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Elisabeth Panzarella

Born: Wed., Aug. 23, 1922
Died: Sun., Jun. 7, 2020

Funeral Service

Fri., Jun. 19, 2020
Location: Celentano Funeral Home


4:00 PM to 7:00 PM, Fri., Jun. 19, 2020
Location: Celentano Funeral Home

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Elisabeth Theresa Bielmeier Panzarella was born in Straubing, Germany on August 23, 1922 and died on June 7, 2020 in hospice care in Branford, Connecticut.  She was predeceased by her husband SSGT Anthony Panzarella USAF who died on active duty in 1965.  She left behind two sons, Richard living in Portugal with his wife Helena and daughter Rafaella, and Frank and his wife Paula residing in New Haven, where she spent her final 6 years gradually declining with advanced Alzheimer’s Disease.  She was also predeceased by Paula’s mother Ruth Friedland who, for four years, became her constant companion and who guarded her fiercely.  
Her sometimes difficult life spanned the stresses of poverty in the Great Depression, the work of helping her mother raise her two younger sisters Charlotte and Maria after her father left her family and yet she remained strong and determined. She even forgave her father and the hard life it imposed on her family.  She still found joy in her fathers’ fame as the band leader of the Loewenbrau Restaurant and in their Oktoberfest tent.
Even more difficult, she was ten years old when the Nazis came to power in Germany and grew up under the pressures of the ever-more destructive policies of the fascist regime.  Like most Germans, she was fed on the hopes of jobs and better conditions encouraged by Hitler, only to see her entire country turned into rubble in the horrible war brought on by the misguided nationalistic fervor of a people told to make Germany great again.
As a telephone operator she was brought into the war at twenty years old.  She served in the German air force in Rome for a short time and returned to a bombed-out apartment in Munich.  Three times she was bombed out of her home, the last when the entire house collapsed on her family trapping them in the basement for 18 hours.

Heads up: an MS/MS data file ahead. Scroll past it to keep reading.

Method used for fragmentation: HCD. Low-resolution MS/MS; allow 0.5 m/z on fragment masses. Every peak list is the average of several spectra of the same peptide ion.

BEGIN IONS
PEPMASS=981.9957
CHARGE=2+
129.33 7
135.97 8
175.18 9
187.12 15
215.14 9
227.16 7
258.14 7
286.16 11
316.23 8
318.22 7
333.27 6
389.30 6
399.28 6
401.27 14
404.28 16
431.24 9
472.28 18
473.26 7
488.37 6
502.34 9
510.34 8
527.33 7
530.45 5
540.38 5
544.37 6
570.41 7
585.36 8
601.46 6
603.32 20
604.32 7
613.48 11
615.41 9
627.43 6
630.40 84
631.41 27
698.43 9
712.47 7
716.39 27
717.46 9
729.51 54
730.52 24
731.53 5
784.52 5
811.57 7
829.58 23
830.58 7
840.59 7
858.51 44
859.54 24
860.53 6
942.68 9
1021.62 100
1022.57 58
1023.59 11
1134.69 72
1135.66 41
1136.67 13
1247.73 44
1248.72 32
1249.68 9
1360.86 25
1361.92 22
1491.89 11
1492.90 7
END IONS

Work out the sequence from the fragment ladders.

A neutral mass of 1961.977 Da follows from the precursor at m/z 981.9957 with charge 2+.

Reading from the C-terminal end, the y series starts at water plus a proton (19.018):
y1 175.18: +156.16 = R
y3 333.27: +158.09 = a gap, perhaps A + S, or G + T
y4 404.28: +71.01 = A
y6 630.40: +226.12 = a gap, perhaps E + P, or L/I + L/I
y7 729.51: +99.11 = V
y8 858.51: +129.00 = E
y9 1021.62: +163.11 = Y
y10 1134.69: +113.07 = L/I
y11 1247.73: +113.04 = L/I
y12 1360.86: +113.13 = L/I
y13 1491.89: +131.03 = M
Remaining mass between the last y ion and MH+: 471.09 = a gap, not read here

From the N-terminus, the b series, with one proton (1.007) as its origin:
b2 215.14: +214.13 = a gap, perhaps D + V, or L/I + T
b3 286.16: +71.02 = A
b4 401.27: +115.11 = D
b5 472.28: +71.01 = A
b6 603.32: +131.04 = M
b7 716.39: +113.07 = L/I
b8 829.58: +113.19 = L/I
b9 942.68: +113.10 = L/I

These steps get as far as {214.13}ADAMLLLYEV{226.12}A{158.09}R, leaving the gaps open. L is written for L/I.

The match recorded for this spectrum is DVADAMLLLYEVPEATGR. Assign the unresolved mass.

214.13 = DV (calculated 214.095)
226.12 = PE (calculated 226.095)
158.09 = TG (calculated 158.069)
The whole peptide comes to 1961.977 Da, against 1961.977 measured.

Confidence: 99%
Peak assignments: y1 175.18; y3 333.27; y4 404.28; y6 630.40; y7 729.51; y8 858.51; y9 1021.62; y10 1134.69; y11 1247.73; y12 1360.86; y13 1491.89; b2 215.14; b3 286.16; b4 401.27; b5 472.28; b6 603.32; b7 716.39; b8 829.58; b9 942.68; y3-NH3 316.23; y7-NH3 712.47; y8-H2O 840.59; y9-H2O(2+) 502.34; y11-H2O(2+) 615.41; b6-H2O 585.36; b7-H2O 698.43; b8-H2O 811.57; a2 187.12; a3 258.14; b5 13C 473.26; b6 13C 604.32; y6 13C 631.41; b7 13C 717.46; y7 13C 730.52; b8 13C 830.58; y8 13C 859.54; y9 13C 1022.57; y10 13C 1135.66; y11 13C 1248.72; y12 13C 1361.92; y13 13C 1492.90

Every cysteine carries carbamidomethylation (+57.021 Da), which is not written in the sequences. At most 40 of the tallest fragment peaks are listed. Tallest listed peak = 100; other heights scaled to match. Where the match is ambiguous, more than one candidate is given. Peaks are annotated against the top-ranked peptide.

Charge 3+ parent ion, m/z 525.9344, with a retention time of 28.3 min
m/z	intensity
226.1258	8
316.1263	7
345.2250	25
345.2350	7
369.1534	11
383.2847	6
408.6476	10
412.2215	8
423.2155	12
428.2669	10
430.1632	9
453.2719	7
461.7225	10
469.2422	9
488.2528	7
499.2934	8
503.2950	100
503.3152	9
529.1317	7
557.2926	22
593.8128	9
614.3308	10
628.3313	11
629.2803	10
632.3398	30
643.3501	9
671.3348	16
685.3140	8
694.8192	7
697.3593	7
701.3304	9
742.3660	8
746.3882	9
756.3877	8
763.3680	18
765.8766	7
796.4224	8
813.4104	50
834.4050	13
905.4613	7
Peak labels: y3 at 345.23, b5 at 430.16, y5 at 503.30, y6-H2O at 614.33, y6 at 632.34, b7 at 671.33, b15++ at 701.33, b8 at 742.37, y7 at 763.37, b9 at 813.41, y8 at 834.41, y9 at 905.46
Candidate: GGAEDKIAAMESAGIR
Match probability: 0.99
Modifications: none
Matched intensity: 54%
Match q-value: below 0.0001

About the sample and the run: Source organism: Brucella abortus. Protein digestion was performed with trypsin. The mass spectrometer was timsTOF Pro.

In 1945 she felt both frightened and relieved by the end of the war but finally liberated from the terror of those war years.  Her younger sisters even more-so as they grew up with the swing kids, young Germans who loved American jazz and the big band music of the 40s.
In the late 40s she met Anthony Panzarella and they married, moving to Queens, NY in the United States, living in the same brownstone apartment with her in-laws.  She was well-loved and embraced by the whole Panzarella family.
She never felt sorry for herself and always understood that Germany and Germans were responsible for their own tragedy.
She turned to life and family, became a US citizen and raised her two boys as a military wife moving constantly from New York to Japan and Illinois, New Jersey and lastly Dover Air Force Base, Delaware where they were stationed at the time of her husband’s death near Wake Island.
She returned to Germany after his death working again as a telephone receptionist until she retired many years later.  From 1969-71 she moved for a short interim to Hempstead, Long Island to see her sons in college at Hofstra University where she also worked for Ma Bell Telephone Co.
When she went back to Munich she had many years of joy working and sharing a life with her sister and other relatives. Though she never remarried, she was happy with her quiet and independent life.
The events of the 1960s made her stronger in her disdain for racism, the Vietnam war, all war and the resurgence of neo-fascist groups in America and in Germany.
She even attended candlelight vigils in Munich to protest the racist violence against Turkish immigrants.
She spent her last six years with Paula and Frank in New Haven, coping with Alzheimer’s, yet she still found friendship and family love from so many in New Haven, from the Friedland family, many friends and her caregivers who became part of our family.
We are indebted to the love, care and companionship she received from Judith Santiago, LouAnn Villani-Heller, Eneida Gonzalez, Margo Purple and JoAnn Moran.
She will be buried with her husband in Arlington National Cemetery.  There will be a service for her in New Haven on Friday June 19, 4-7 pm at Celentano Funeral Home, 424 Elm St. Memorial contributions can be given in her name to:
Doctors Without Borders USA
P.O. Box 5030
Hagerstown, MD 21741-5030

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